Frank, by which name he was well-known,
suffered a severe heart attack and died in hospital on the 25th
His working background was in public health and for which work he was awarded the OBE in 1986. In 1987 he was appointed Vice President of the Royal Society for the Prevention of Accidents and also Vice President of the Institute of Health.
His interest in microscopy began at an early age. He joined the Manchester Microscopical Society as a novice at age 15 in 1943. In later years he became a member of the Royal, the Quekett, the Postal, the Sorby and the Leeds Microscopical Societies. He attended as many meetings as he could and always had something to say.
He had immense enthusiasm and energy for microscopy, which he loved, and his main concern was that people interested in amateur microscopy were nowadays mainly of the older age groups, and that efforts should be made to attract younger converts to this fascinating hobby. As such, Frank soon noticed the efforts of Micscape and pledged his full support for what we are trying to achieve. He gave freely of his time and vast experience and his vision was such that he saw what an opportunity communication via computers around the globe could give the hobby of microscopy.
Frank organised an annual meeting in Sheffield for all those interested in microscopy and these were always well attended (Editors note: see below). In addition he published thrice-yearly Sales and Wants and Fact-file lists which were a boon to amateur microscopists as well as making it possible for many a widow to dispose of their former husband's microscopes, books and equipment. His kindly nature and particularly the skill he showed in encouraging youngsters was self-evident to all those who met him. I will certainly always remember him as a very much larger than life character that immediately instigated a conversation with me at my first ever Midland Quekett meeting some years ago.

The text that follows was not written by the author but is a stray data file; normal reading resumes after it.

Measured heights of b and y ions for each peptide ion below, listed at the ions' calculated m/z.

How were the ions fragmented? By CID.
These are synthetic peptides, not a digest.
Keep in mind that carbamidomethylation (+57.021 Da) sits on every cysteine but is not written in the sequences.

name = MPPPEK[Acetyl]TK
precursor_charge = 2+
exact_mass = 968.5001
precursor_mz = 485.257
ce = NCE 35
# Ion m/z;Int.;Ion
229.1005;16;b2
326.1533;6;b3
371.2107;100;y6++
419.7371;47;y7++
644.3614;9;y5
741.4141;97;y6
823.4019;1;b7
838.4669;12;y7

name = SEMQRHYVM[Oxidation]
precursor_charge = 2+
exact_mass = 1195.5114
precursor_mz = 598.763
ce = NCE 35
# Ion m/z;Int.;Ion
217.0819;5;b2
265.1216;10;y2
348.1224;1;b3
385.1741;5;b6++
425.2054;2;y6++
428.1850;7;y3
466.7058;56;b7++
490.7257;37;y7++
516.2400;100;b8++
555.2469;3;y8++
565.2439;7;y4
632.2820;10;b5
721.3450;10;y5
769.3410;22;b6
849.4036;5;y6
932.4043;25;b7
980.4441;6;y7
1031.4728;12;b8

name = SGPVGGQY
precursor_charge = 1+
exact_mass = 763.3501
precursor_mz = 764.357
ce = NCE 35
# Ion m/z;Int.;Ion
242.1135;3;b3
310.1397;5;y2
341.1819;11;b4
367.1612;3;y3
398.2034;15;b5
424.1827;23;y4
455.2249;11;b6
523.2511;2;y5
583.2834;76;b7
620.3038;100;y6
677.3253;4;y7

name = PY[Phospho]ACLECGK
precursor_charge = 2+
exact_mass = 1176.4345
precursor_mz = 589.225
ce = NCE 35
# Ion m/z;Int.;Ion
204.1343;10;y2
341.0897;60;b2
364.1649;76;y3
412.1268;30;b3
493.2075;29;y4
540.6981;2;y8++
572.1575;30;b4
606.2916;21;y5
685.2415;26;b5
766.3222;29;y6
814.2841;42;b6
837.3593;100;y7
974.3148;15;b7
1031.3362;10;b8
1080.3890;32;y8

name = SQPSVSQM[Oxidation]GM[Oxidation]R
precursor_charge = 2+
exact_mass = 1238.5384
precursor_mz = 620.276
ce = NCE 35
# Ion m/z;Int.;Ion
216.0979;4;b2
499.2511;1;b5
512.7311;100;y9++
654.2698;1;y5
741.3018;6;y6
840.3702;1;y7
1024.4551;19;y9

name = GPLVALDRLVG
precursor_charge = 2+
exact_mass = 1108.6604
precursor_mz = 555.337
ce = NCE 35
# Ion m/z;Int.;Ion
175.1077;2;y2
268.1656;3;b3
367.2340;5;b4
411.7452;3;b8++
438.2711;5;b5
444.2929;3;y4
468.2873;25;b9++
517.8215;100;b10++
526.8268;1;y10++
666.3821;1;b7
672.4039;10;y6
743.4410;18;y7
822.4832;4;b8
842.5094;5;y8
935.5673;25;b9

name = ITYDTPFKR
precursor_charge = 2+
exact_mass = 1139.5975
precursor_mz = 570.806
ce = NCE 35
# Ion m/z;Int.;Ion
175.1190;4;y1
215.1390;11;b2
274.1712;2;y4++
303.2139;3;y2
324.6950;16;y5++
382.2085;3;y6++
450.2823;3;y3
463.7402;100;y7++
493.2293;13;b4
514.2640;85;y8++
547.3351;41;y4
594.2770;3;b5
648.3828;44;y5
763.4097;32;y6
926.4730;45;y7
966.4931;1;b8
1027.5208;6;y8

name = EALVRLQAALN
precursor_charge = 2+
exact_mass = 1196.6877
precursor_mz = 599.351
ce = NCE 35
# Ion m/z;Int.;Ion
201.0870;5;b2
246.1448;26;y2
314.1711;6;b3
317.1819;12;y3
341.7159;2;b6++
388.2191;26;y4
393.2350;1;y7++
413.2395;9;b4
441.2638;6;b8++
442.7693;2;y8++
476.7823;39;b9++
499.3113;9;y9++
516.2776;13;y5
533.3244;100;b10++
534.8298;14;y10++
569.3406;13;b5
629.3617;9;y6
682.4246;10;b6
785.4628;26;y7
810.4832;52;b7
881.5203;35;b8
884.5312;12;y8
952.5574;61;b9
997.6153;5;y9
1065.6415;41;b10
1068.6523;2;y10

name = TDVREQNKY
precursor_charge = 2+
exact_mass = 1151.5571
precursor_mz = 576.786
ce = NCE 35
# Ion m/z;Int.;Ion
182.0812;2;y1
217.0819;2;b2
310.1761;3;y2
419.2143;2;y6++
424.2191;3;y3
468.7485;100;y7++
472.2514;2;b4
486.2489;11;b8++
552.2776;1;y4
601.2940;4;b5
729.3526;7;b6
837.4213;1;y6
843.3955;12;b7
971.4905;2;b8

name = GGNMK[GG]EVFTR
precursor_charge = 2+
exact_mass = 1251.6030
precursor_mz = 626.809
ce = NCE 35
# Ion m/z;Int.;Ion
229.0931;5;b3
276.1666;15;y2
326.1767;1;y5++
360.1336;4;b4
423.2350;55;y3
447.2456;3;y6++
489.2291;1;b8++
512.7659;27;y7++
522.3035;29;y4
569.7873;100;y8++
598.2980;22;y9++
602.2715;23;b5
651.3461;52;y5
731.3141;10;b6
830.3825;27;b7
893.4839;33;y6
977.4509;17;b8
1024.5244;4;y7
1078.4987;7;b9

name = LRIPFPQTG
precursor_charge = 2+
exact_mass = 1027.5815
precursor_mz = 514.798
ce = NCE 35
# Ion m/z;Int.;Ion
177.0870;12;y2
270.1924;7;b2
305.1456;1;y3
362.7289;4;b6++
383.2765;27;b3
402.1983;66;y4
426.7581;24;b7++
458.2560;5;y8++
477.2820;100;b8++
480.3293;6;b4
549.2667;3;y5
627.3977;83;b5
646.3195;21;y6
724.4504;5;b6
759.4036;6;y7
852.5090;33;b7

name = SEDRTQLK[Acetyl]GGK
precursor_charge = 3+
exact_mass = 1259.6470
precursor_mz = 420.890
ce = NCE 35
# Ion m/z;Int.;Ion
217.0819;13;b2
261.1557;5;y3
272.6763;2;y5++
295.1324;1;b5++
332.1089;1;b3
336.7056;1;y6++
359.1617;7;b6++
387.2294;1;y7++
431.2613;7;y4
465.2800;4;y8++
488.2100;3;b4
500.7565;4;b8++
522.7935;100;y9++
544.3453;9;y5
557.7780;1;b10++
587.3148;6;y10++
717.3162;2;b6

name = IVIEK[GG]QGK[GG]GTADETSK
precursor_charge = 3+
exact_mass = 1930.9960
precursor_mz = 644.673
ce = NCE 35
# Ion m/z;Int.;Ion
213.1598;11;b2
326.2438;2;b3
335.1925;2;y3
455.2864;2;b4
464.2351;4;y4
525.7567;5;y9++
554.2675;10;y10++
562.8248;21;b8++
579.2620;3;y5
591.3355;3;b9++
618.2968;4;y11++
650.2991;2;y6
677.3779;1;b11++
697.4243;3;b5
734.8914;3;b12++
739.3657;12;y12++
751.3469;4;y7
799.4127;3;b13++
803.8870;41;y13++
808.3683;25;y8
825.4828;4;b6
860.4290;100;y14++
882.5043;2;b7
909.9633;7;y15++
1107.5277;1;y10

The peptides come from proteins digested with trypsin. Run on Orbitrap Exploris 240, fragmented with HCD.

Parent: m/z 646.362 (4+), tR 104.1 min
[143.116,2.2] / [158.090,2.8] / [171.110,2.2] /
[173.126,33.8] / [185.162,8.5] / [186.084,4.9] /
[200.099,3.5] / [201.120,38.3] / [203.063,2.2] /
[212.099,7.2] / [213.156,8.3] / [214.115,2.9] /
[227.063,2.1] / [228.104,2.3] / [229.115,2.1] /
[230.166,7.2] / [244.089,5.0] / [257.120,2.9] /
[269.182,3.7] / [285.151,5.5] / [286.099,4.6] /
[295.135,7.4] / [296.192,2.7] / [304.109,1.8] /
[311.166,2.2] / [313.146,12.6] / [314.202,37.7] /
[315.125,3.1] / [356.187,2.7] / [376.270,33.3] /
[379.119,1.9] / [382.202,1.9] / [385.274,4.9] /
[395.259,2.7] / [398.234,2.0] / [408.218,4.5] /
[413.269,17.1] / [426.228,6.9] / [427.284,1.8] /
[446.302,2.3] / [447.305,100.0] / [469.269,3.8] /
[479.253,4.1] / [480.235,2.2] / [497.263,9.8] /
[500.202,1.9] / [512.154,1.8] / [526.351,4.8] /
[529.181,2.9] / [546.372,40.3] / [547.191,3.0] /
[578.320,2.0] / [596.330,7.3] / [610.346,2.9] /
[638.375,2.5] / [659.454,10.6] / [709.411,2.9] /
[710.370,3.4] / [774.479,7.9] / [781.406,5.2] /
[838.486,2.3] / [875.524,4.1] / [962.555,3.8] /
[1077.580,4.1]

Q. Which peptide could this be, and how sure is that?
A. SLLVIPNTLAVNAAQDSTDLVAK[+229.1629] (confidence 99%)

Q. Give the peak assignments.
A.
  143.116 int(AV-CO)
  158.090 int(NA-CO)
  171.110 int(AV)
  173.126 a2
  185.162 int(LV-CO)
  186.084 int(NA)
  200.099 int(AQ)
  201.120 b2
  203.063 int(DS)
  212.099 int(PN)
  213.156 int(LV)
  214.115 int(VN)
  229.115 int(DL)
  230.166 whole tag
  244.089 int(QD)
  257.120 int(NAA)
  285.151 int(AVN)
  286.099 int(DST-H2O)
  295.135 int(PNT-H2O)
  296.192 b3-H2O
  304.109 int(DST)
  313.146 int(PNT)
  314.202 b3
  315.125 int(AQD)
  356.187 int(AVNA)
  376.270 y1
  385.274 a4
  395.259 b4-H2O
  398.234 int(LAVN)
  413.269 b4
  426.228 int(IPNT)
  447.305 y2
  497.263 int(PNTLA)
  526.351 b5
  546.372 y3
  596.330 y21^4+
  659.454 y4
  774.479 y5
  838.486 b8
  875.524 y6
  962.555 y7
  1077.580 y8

His death has left a large void in contacts for amateur microscopy and he will undoubtedly be missed by many members of the various societies. Though Frank's involvement with Micscape was only for a few months his vigorous and enthusiastic input will be sorely missed. People like Frank with such knowledge, ability and willingness to help are far too few.
The above is based upon a longer obituary written by Roy Winsby and published in the newsletter of the Manchester Microscopical and Natural History Society, January 1997. Many thanks to Roy for his permission to use it.
Obituary prepared by Mike Samworth.
Editor's note: The meeting continues organised by the Leeds Microscopical Society.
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